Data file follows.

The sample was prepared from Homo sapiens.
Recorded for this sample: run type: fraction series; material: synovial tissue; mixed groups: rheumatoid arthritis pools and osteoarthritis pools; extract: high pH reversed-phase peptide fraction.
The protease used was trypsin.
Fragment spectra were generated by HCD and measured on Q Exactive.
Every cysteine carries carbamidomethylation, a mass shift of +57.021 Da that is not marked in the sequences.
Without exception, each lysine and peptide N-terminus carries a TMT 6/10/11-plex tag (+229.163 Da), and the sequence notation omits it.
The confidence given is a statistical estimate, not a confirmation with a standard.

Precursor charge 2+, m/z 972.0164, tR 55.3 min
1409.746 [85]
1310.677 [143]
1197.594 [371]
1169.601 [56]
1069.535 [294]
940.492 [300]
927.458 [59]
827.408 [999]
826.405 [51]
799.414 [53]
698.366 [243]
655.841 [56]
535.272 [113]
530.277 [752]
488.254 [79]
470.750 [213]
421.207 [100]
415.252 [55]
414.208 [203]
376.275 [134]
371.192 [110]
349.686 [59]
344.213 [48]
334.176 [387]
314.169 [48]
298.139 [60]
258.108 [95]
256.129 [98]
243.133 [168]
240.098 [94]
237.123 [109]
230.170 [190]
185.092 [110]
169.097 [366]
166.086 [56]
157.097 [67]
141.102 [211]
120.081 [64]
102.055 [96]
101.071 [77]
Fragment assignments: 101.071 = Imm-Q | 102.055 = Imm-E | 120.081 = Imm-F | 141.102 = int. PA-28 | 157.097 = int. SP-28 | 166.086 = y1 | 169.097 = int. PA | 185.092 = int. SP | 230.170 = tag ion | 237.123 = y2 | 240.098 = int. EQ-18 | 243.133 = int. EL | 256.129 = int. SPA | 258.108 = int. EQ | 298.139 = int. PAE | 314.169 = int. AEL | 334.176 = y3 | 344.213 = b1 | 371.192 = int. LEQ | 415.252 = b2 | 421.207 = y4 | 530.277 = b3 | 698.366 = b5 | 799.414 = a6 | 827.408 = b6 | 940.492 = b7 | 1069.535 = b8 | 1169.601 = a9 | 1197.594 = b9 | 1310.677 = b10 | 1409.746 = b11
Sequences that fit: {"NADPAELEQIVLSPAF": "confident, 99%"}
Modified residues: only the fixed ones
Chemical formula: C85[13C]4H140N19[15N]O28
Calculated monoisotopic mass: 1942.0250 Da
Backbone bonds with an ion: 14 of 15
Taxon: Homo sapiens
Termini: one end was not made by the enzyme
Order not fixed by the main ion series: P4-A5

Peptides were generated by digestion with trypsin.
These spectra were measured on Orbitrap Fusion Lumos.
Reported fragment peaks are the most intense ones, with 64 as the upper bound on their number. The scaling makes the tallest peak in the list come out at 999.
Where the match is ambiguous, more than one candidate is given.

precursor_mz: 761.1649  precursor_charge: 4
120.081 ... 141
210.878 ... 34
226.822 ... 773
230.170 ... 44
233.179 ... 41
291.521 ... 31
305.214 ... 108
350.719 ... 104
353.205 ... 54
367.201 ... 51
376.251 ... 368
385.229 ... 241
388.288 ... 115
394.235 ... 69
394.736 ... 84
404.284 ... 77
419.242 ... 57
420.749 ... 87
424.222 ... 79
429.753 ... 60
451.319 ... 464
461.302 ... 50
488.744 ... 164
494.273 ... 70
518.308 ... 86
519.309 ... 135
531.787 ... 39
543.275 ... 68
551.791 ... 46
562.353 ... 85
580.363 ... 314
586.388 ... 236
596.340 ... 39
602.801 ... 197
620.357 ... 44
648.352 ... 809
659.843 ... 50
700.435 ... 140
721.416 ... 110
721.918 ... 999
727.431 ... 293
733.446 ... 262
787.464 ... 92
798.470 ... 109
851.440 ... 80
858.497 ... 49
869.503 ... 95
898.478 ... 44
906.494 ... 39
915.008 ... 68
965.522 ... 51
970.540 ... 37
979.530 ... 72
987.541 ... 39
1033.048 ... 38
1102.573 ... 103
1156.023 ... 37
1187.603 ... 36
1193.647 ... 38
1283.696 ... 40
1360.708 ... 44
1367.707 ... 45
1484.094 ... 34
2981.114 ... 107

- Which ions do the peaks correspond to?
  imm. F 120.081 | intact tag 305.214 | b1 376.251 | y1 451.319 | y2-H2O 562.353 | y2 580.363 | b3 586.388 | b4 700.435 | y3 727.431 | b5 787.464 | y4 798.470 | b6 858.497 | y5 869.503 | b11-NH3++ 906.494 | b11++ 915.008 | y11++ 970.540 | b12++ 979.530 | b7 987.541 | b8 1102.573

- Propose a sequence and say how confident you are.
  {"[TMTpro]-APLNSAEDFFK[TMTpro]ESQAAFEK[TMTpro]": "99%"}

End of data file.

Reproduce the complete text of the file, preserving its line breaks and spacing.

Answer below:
The sample was prepared from Homo sapiens.
Recorded for this sample: run type: fraction series; material: synovial tissue; mixed groups: rheumatoid arthritis pools and osteoarthritis pools; extract: high pH reversed-phase peptide fraction.
The protease used was trypsin.
Fragment spectra were generated by HCD and measured on Q Exactive.
Every cysteine carries carbamidomethylation, a mass shift of +57.021 Da that is not marked in the sequences.
Without exception, each lysine and peptide N-terminus carries a TMT 6/10/11-plex tag (+229.163 Da), and the sequence notation omits it.
The confidence given is a statistical estimate, not a confirmation with a standard.

Precursor charge 2+, m/z 972.0164, tR 55.3 min
1409.746 [85]
1310.677 [143]
1197.594 [371]
1169.601 [56]
1069.535 [294]
940.492 [300]
927.458 [59]
827.408 [999]
826.405 [51]
799.414 [53]
698.366 [243]
655.841 [56]
535.272 [113]
530.277 [752]
488.254 [79]
470.750 [213]
421.207 [100]
415.252 [55]
414.208 [203]
376.275 [134]
371.192 [110]
349.686 [59]
344.213 [48]
334.176 [387]
314.169 [48]
298.139 [60]
258.108 [95]
256.129 [98]
243.133 [168]
240.098 [94]
237.123 [109]
230.170 [190]
185.092 [110]
169.097 [366]
166.086 [56]
157.097 [67]
141.102 [211]
120.081 [64]
102.055 [96]
101.071 [77]
Fragment assignments: 101.071 = Imm-Q | 102.055 = Imm-E | 120.081 = Imm-F | 141.102 = int. PA-28 | 157.097 = int. SP-28 | 166.086 = y1 | 169.097 = int. PA | 185.092 = int. SP | 230.170 = tag ion | 237.123 = y2 | 240.098 = int. EQ-18 | 243.133 = int. EL | 256.129 = int. SPA | 258.108 = int. EQ | 298.139 = int. PAE | 314.169 = int. AEL | 334.176 = y3 | 344.213 = b1 | 371.192 = int. LEQ | 415.252 = b2 | 421.207 = y4 | 530.277 = b3 | 698.366 = b5 | 799.414 = a6 | 827.408 = b6 | 940.492 = b7 | 1069.535 = b8 | 1169.601 = a9 | 1197.594 = b9 | 1310.677 = b10 | 1409.746 = b11
Sequences that fit: {"NADPAELEQIVLSPAF": "confident, 99%"}
Modified residues: only the fixed ones
Chemical formula: C85[13C]4H140N19[15N]O28
Calculated monoisotopic mass: 1942.0250 Da
Backbone bonds with an ion: 14 of 15
Taxon: Homo sapiens
Termini: one end was not made by the enzyme
Order not fixed by the main ion series: P4-A5

Peptides were generated by digestion with trypsin.
These spectra were measured on Orbitrap Fusion Lumos.
Reported fragment peaks are the most intense ones, with 64 as the upper bound on their number. The scaling makes the tallest peak in the list come out at 999.
Where the match is ambiguous, more than one candidate is given.

precursor_mz: 761.1649  precursor_charge: 4
120.081 ... 141
210.878 ... 34
226.822 ... 773
230.170 ... 44
233.179 ... 41
291.521 ... 31
305.214 ... 108
350.719 ... 104
353.205 ... 54
367.201 ... 51
376.251 ... 368
385.229 ... 241
388.288 ... 115
394.235 ... 69
394.736 ... 84
404.284 ... 77
419.242 ... 57
420.749 ... 87
424.222 ... 79
429.753 ... 60
451.319 ... 464
461.302 ... 50
488.744 ... 164
494.273 ... 70
518.308 ... 86
519.309 ... 135
531.787 ... 39
543.275 ... 68
551.791 ... 46
562.353 ... 85
580.363 ... 314
586.388 ... 236
596.340 ... 39
602.801 ... 197
620.357 ... 44
648.352 ... 809
659.843 ... 50
700.435 ... 140
721.416 ... 110
721.918 ... 999
727.431 ... 293
733.446 ... 262
787.464 ... 92
798.470 ... 109
851.440 ... 80
858.497 ... 49
869.503 ... 95
898.478 ... 44
906.494 ... 39
915.008 ... 68
965.522 ... 51
970.540 ... 37
979.530 ... 72
987.541 ... 39
1033.048 ... 38
1102.573 ... 103
1156.023 ... 37
1187.603 ... 36
1193.647 ... 38
1283.696 ... 40
1360.708 ... 44
1367.707 ... 45
1484.094 ... 34
2981.114 ... 107

- Which ions do the peaks correspond to?
  imm. F 120.081 | intact tag 305.214 | b1 376.251 | y1 451.319 | y2-H2O 562.353 | y2 580.363 | b3 586.388 | b4 700.435 | y3 727.431 | b5 787.464 | y4 798.470 | b6 858.497 | y5 869.503 | b11-NH3++ 906.494 | b11++ 915.008 | y11++ 970.540 | b12++ 979.530 | b7 987.541 | b8 1102.573

- Propose a sequence and say how confident you are.
  {"[TMTpro]-APLNSAEDFFK[TMTpro]ESQAAFEK[TMTpro]": "99%"}